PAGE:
Students from Pragati Vigyan Sanstha exhibited a simple kitchen experiment that turns a normal potato silver. The process works in three steps: put a potato on a flame till it turns black. Next, place it in a glass of water and then watch it turn silver.
For safety purposes, students weren’t allowed to light a flame. But I tried the experiment at home and it worked!
An interesting application of the property of ellipses, every time we hit at one end, it will always hit the striker on the other. The striker will always be reflected by elliptic boundary to the striker placed opposite to it.
Another highly exciting experiment was that of ‘Is Light Visible?’. Press the switch and see if the light inside the tube turns on. As the next step, put your hand inside and keep the switch pressed. You will see your hand get brightly illuminated.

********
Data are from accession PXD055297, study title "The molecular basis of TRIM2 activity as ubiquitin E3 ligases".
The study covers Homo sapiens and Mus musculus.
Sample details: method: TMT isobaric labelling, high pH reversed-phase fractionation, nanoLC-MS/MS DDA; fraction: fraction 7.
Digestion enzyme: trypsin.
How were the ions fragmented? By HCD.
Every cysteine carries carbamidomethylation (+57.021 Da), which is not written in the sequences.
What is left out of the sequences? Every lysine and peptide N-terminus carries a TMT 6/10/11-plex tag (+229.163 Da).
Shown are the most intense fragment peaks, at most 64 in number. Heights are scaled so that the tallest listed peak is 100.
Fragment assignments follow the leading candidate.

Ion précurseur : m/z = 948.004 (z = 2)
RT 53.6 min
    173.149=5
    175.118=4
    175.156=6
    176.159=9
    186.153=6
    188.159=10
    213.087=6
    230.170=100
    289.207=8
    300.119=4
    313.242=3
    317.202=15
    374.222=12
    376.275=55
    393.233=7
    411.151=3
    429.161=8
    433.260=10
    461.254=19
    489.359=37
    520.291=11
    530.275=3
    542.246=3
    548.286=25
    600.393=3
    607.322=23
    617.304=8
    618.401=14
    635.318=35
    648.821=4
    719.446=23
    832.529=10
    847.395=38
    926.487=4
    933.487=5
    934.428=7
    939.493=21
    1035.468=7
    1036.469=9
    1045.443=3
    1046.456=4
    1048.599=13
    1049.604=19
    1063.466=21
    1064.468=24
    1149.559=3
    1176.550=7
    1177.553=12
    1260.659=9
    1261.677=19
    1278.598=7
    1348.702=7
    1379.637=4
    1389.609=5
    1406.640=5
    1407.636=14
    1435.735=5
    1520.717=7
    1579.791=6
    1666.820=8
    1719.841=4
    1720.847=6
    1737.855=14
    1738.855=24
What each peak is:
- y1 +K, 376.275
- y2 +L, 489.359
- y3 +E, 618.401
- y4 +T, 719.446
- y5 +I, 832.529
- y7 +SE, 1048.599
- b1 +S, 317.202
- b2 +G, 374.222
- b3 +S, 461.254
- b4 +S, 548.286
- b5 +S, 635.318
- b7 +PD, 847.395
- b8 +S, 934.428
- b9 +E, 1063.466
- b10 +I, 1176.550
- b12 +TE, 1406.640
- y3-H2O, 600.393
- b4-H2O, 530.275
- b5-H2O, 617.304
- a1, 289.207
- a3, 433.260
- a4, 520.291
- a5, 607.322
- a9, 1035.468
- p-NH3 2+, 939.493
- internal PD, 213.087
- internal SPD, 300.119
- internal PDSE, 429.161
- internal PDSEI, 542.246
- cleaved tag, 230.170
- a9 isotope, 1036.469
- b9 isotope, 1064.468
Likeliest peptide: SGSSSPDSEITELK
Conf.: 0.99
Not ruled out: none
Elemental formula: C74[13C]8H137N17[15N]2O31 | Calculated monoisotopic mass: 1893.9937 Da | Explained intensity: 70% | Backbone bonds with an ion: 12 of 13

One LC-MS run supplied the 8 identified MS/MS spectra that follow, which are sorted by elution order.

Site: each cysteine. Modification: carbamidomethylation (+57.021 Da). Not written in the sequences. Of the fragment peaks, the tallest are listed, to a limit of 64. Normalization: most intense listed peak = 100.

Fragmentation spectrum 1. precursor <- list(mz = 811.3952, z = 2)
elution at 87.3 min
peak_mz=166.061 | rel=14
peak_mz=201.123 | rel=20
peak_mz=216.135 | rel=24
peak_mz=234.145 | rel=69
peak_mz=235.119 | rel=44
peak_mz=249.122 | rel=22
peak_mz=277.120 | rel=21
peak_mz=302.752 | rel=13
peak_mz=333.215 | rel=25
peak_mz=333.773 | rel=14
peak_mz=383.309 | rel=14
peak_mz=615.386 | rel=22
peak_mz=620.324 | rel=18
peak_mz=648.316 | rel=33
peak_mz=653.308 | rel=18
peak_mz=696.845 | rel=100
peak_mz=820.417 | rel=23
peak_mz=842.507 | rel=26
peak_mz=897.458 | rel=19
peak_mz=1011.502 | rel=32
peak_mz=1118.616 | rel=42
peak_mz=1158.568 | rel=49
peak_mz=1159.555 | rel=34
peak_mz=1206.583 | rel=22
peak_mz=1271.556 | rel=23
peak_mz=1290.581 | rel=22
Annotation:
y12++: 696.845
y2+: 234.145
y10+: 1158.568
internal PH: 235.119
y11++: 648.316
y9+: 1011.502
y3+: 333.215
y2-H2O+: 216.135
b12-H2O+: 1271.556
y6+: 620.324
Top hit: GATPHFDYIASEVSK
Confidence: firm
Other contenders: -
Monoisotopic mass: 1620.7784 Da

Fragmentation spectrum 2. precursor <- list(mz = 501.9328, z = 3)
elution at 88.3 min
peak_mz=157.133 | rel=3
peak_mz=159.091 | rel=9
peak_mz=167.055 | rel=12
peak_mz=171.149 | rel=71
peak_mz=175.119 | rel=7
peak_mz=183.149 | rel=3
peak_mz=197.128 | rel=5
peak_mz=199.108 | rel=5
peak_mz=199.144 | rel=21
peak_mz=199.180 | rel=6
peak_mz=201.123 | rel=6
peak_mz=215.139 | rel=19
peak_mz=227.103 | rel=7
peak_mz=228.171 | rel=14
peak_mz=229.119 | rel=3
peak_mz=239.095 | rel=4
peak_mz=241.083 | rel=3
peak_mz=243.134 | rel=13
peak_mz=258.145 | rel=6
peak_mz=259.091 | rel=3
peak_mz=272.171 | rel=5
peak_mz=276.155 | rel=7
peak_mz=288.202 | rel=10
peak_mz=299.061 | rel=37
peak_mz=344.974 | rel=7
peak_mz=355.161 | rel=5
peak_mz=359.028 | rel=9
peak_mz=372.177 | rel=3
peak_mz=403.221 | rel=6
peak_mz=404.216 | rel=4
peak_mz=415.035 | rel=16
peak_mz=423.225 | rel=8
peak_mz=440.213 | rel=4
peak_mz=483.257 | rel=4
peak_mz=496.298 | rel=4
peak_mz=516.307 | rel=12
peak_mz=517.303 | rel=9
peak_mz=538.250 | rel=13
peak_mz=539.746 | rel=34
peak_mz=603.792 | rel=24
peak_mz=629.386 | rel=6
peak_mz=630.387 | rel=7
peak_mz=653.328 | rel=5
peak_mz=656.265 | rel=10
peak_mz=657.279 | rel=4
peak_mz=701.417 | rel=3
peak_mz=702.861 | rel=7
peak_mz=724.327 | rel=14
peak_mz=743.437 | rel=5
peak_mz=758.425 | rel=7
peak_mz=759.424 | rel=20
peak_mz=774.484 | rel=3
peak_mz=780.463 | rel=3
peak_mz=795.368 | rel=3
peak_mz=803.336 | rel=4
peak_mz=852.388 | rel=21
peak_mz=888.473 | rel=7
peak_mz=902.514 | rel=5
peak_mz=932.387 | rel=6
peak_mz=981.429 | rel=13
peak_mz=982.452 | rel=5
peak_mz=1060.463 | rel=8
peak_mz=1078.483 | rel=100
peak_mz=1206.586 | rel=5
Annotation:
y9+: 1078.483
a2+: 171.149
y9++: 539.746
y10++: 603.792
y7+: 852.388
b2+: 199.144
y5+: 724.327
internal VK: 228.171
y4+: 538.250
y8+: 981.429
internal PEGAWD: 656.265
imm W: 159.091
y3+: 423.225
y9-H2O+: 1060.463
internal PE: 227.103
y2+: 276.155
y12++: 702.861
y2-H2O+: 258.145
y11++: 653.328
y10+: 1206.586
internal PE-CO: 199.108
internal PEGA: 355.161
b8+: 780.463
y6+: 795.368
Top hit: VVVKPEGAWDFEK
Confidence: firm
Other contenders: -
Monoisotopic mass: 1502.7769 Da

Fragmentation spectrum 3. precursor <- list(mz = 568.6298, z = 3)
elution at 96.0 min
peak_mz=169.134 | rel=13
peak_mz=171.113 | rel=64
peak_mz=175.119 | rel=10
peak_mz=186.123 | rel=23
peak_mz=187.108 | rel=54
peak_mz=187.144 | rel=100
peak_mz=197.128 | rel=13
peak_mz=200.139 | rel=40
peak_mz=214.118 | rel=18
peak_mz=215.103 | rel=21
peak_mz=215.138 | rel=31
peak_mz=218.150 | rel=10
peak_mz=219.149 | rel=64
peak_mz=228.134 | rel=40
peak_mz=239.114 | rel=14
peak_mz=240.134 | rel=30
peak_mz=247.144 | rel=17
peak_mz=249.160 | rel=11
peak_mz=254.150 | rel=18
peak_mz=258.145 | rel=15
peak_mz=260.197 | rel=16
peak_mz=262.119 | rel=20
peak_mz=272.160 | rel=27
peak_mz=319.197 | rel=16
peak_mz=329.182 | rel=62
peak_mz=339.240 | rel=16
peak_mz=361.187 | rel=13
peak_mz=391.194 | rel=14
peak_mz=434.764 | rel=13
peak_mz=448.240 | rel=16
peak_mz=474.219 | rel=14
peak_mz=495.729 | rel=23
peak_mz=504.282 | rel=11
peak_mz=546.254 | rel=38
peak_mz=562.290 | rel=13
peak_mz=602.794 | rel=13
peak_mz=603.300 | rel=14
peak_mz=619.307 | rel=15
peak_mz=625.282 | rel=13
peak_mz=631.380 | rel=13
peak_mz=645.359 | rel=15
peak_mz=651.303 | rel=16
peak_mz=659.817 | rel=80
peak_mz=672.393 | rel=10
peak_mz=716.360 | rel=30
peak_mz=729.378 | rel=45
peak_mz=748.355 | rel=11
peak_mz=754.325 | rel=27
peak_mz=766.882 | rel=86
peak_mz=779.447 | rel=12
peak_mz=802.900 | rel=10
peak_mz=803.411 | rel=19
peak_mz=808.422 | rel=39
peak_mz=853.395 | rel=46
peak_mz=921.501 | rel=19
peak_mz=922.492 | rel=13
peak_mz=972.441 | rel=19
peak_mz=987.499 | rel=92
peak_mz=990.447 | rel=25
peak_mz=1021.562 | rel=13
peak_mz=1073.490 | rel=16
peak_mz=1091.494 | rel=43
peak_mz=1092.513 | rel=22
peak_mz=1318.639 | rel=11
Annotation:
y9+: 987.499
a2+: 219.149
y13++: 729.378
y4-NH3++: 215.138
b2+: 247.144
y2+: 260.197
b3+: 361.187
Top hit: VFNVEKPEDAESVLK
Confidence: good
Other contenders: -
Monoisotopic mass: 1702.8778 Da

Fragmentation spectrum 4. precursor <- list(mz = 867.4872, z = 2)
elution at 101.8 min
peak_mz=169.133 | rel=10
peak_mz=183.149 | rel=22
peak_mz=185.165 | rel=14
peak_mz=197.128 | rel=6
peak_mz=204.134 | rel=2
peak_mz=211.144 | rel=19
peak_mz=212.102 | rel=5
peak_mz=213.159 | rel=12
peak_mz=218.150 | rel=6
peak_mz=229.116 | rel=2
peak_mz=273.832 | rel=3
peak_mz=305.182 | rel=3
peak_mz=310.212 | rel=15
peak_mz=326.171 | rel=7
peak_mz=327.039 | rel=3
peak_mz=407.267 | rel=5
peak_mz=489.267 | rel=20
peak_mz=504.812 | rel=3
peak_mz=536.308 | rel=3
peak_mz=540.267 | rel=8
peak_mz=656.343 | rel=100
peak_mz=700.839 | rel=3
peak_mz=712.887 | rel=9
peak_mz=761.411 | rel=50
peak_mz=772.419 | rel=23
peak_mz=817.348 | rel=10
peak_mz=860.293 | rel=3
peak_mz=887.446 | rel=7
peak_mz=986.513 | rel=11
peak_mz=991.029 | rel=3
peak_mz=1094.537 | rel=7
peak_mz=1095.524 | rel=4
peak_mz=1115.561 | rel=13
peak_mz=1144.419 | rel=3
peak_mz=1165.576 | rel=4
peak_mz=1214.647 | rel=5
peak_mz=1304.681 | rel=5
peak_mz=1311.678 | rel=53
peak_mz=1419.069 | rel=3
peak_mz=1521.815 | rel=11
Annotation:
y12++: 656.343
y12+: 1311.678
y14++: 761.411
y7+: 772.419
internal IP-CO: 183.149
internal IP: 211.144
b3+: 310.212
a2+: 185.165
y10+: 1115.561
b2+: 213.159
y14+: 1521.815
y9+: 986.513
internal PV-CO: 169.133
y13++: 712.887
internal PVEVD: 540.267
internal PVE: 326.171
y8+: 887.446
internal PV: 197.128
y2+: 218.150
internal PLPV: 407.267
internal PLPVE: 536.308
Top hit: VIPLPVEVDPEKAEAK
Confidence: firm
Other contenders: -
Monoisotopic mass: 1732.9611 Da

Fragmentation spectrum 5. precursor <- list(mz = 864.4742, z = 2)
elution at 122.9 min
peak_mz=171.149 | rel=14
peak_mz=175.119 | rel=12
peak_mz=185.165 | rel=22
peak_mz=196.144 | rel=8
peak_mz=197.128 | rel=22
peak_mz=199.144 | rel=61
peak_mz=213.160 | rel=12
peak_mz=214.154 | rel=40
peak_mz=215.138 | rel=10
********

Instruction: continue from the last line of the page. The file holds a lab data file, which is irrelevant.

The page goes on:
Light is not visible in space. It’s only when it’s reflected off solid surfaces that we really get to see it.
Students from Rajiv Gandhi Center for Biotechnology, Trivandrum, showcased the application of modern science to further the benefits of Ayurveda.
Students from the Biogas Development & Training Centre at IIT-Delhi have developed the following technologies related to biogas – such as water scrubbing-based Biogas Enrichment and bottling for vehicular application, and Biogas production optimisation from de-oiled cakes, to name a few.
BDTC, IIT Delhi also provides support to nodal agencies across Delhi, UP, Haryana and Uttarakhand.
These are just some of the projects that showcase a peep into India’s future. And as I sign off, here is a group of schoolchildren who set a perfect example of how excited we need to be when our country makes giant strides forward.